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Staten Island Parent Newsletter - November 2019

News Stories
Two women working with kids on project
Erica Berger

Carolina Mendez (seated, center) and her children work on an art project with the help of instructor Melanie Sepulveda, a teacher at IS 27.

Dear parents, grandparents, guardians and education activists,

We had a wonderful 10th anniversary Staten Island parent conference on Nov. 2. I want to thank everyone who joined us for making the event such a success, and I hope to see you at more UFT events soon. See more photos from the Staten Island parent conference »

Have a very happy Thanksgiving!

Sincerely,

Marie Rodriguez
UFT Parent-Community Liaison
mrodriguez@uft.org


Upcoming events

  • Saturday, Nov. 23: Public Health Solutions' NYC Smoke-Free will host Vape Escape: An Escape Room Experience from 10:30 a.m. to 2:30 p.m. for teens, with a parent session from 1:30 to 2:30 p.m., at Camelot Youth Clubhouse, 1268 Forest Ave. Learn more and register »
  • Tuesday, Nov. 26: There will be a free Disability Ally Training from 11:30 a.m. to 12:30 p.m. at The New York Foundling, 119 Tompkins Ave. Learn how to better understand and work with people with disabilities. To register, email aisha.khan@NYFoundling.org.
  • Thursday, Dec. 12: Thrive NYC will host a mental health first-aid training from 9 a.m. to 5 p.m. at The New York Foundling, 119 Tompkins Ave. This free course will help you identify signs of anxiety, depression and other mental illnesses and teach you how to respond. Register online »

Take action

  • Census grants and organizing: Help get out the word about the 2020 Census! The Census will "determine how hundreds of billions of federal dollars are distributed for basic services, including for hospitals, schools, roads, affordable housing, nutrition programs and more," according to City Council Speaker Corey Johnson. That's why there's a massive effort underway to make every New Yorker count.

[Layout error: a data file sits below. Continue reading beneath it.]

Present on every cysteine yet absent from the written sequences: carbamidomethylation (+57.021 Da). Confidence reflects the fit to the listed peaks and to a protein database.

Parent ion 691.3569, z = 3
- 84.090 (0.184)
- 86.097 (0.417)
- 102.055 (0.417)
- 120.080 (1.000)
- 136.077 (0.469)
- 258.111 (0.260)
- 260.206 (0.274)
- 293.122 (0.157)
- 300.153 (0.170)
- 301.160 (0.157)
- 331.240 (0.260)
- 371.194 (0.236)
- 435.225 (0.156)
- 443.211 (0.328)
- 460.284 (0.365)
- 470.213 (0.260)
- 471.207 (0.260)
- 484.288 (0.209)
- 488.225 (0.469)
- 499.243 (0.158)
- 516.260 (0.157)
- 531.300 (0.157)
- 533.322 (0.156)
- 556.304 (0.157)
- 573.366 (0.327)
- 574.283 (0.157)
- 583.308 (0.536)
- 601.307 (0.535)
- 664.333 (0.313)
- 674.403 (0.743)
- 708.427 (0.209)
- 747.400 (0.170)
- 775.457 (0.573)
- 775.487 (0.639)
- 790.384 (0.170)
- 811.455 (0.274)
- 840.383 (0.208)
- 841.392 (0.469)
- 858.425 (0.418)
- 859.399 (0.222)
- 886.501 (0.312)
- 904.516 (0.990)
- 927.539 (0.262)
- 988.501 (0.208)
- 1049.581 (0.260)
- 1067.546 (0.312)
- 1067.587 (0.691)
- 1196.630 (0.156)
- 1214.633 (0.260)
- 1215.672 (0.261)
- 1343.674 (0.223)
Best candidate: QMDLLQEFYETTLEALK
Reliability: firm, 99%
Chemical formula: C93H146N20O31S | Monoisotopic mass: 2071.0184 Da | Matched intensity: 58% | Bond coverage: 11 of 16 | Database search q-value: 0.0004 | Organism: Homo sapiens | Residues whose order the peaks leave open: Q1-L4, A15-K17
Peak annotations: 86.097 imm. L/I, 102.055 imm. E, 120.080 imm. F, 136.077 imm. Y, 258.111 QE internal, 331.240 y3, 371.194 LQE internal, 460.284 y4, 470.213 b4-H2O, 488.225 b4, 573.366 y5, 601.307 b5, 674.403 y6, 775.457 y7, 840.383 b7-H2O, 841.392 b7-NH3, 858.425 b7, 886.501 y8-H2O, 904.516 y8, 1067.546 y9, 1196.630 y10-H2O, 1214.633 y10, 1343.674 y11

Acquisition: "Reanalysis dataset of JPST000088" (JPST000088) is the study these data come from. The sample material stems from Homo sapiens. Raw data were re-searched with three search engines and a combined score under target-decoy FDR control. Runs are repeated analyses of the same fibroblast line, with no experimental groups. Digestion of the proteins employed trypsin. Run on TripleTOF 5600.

The New York City Complete Count Fund is allocating $19 million in grants for community efforts to educate and mobilize around the 2020 Census. Find out more »

    The city is also looking for volunteer Census ambassadors to do community outreach and improve the city's response rate. Find out more »
  • Tell the DOE not to share your contact information: The UFT worked with parent activists to win parents the right to protect their children's privacy. Now, if you don't want charter schools to have your mailing address, name, child's name and child's grade level, you can withhold this information. In December, schools will send home a paper opt-out form you can fill out and return to your child's school. You also can opt out by filling out an online form. You'll need your child's student ID number. If you don't have your child's student ID number, you can call your child's school to get it. Fill out the online opt-out form »
  • Help the effort to have a full-time counselor in every elementary school: Most public elementary schools in the city have a school counselor only part time or don't have a counselor at all. If you want to be part of a UFT campaign to get a full-time school counselor in every elementary school to assist with bullying, anxiety, concerns about school work or other issues, please fill out the UFT’s short survey and sign up for the campaign. Take the survey »
  • Get a free anti-bullying workshop from the UFT: The UFT BRAVE Campaign offers many anti-bullying resources to parents, students and educators. Those resources include free anti-bullying workshops for PTAs, students or staff. Request a BRAVE workshop now »

Opportunities

  • Apply for scholarship money from the UFT: The UFT invites students to apply for the Armando Blasse Scholarship, spearheaded by the UFT African Heritage Committee. High school students are eligible to earn a $1,000 college scholarship. Elementary and middle school students can win funding for their schools. Applications must include a letter of recommendation, an essay and, for high school students, a report card. The deadline is Friday, Jan. 10. Download the application »
  • Apply for a job with the U.S. Census Bureau: The U.S. Census Bureau is looking for employees to assist with the 2020 Census count, including Census takers making $25 per hour. These are temporary jobs with flexible hours. Learn more and apply »
  • College help for undocumented students: The New York State Dream Act allows undocumented and immigrant students to apply for state-funded financial aid and in-state tuition at SUNY and CUNY schools. To learn about eligibility and how to apply, see the flier in English and Spanish »
  • Summer law internship for high school students: The Thurgood Marshall Summer Law Internship Program is accepting applications from public high school students until Friday, Jan. 3, for its paid summer law internships. Learn more and apply »
Related Topics: Parent News